Created: January 22, 2023
Modified: January 23, 2023

2023 Financial Checkup

One of the things when it comes to your financial future is having a structure and having certain things that are automatic that you don’t have to think about. I have found, in my life, that when I set up my environment so that things are automatic and structured for me, I am automatically setting myself up to win.

Let’s talk a little bit about our money, our financial future, our retirement planning, our estate planning, our tax planning, the things that touch money when they touch you.

Financial Checkup

At the beginning of the year, one of the things you should be thinking about – and if you’re working with a financial advisor, hopefully you’ve already done this -it’s similar to a checkup with a doctor. You want to assess where you are. Typically, you’ll have some kind of history of where you’ve been from a physical standpoint. If we’re talking about your medical condition, you have this baseline.

Well, a financial plan is the same way. You should be having some kind of a checkup, some kind of review, a snapshot of where you are right now compared to where you were in the past. Are you making progress? Once you get that checkup done, then you will identify areas that can be improved. In your particular situation, it might be saving more money in a retirement plan. If you’re already retired, it might be how to increase your income without increasing risk. It could be a number of different things. But again, this is your fitness exam and your fitness goals for the rest of the year, but we’re talking about your financial fitness. What are those goals, and have they changed? Let’s talk about goals for just a minute.

Financial Goals

Many times, people get overwhelmed when they think of financial goals. They think of financial goals, and they think, “Well, when I retire, I want to have a certain amount of money.” Or maybe if you’re already retired, you say, “Well, I want to leave a certain amount for my kids.” The problem with those goals is they’re very wishy-washy goals and they’re not very concrete. So, when we say we want to set your goals with you, or we want to help you set those goals, they need to be very, very vivid. Think of them as a vivid vision where you’re looking out three years, ten years, maybe for the rest of your life, and saying, “This is exactly what I want my life to look like from a financial standpoint, for example, ten years from now.” That’s where we want to set your goals from, because it’s very hard to set short-term goals when you don’t know what the long-term picture is going to look like. Once you have those goals and they’re very vividly written down, then you want to adjust that financial plan to meet those goals.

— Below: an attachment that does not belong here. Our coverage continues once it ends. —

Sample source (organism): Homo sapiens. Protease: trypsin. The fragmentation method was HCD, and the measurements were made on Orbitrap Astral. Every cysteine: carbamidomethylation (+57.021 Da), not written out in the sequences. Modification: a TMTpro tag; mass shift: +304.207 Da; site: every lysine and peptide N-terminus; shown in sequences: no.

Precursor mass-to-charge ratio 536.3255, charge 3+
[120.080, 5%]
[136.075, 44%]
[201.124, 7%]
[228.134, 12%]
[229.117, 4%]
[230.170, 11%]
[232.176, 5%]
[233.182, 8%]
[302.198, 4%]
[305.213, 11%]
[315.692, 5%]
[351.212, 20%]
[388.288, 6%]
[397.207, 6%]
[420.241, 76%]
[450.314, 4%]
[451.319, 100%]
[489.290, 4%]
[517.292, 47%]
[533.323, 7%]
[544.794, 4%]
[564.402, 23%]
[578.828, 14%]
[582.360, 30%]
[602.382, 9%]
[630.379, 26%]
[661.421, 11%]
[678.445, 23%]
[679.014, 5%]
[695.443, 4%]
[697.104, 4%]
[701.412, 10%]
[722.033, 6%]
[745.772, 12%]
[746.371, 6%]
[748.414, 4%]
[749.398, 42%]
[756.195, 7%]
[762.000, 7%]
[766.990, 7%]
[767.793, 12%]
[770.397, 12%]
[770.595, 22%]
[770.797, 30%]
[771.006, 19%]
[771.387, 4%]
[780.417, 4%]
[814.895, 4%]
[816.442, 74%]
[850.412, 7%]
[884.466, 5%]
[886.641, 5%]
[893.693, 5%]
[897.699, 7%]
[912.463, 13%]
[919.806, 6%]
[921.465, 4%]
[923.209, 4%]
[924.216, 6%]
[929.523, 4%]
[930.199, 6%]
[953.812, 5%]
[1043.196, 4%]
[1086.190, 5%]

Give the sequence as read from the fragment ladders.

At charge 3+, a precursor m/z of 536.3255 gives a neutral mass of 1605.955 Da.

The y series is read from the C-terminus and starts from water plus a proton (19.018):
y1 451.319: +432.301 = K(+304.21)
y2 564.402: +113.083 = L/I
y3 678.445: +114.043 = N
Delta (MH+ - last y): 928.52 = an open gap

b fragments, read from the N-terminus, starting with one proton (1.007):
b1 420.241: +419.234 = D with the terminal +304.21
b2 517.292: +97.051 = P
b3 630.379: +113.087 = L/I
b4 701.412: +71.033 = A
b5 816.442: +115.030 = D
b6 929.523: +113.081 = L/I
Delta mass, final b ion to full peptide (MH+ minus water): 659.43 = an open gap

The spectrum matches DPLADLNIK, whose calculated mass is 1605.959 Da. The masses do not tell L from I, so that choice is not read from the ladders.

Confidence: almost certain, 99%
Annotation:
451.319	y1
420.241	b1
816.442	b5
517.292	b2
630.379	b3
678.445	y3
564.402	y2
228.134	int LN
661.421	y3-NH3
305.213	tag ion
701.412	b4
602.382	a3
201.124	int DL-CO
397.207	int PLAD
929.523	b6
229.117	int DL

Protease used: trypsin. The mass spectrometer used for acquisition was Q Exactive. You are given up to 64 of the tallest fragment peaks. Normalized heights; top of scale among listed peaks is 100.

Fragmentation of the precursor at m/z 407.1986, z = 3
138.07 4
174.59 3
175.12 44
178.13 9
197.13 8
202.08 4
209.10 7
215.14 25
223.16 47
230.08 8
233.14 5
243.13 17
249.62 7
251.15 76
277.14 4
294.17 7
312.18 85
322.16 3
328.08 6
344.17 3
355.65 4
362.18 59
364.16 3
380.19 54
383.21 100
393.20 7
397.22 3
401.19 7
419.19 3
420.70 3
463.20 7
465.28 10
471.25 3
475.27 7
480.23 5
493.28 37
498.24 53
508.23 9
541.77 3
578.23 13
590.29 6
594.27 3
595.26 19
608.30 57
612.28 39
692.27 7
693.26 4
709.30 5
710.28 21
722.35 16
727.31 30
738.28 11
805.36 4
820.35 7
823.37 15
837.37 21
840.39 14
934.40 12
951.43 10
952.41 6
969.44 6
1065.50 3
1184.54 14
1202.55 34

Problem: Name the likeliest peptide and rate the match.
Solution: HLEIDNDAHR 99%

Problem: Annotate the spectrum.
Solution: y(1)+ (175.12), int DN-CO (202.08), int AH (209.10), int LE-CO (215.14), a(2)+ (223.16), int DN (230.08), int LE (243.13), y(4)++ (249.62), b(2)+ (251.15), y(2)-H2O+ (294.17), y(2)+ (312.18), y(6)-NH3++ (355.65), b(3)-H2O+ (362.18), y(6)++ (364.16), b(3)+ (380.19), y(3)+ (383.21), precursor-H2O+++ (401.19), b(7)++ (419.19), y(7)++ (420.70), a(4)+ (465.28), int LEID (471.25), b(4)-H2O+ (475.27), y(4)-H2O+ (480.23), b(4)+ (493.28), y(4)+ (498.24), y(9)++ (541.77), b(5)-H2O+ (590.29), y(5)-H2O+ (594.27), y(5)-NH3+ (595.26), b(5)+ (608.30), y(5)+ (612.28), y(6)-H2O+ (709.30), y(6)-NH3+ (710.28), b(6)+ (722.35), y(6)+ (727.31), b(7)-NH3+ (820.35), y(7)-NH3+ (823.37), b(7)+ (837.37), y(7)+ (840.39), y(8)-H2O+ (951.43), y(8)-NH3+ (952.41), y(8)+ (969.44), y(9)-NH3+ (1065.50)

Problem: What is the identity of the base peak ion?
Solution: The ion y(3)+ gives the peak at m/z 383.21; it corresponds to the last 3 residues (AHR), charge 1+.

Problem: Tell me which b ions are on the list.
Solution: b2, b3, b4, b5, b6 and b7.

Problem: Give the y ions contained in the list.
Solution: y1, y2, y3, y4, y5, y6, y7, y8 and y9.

Establishing a Structure

We always talk about a financial plan being a foundation; a foundation for your future, a foundation to help buffer you, just like a foundation in a house does for the elements, right? Things are going to change in your life. There are going to be changes in the political environment, perhaps changes in your family, and there are going to be health situations that come up. You might have inflation, as we’ve experienced recently here, where your plan may need to be adjusted. So, there’s a balance here. If you’ve got that solid financial plan, that’s great. That’s your foundation. But at the same time, we might need to make adjustments from time to time.

Planning for Adjustments to your Financial Plan

That shouldn’t mean ripping out your entire financial plan. It should mean adjustments. If we focus on physical fitness as an example, when I work with a trainer and they set objectives for me at the start of the year, certain tweaks may need to be made halfway through because either something isn’t going according to plan, or our goals have been accomplished much sooner than expected. That’s very much like your fiscal fitness or your financial fitness. How do we make those adjustments? It doesn’t mean you go back and start the whole plan over again.

Recently, I was speaking with a person who is now one of my clients. They mentioned that their financial advisor always reworked their entire plan every two to three years instead of making minor alterations and updates. Our opinion is if you had the right financial plan in the first place, you should not have to do that. You shouldn’t have to be making big adjustments, throwing out the financial plan and redoing one. As you move forward, make small adjustments. I think of it like steering a car; when driving, taking drastic turns can be violent and potentially dangerous for the vehicle and yourself. Instead, regularly adjust your direction with gentle movements to ensure an even journey.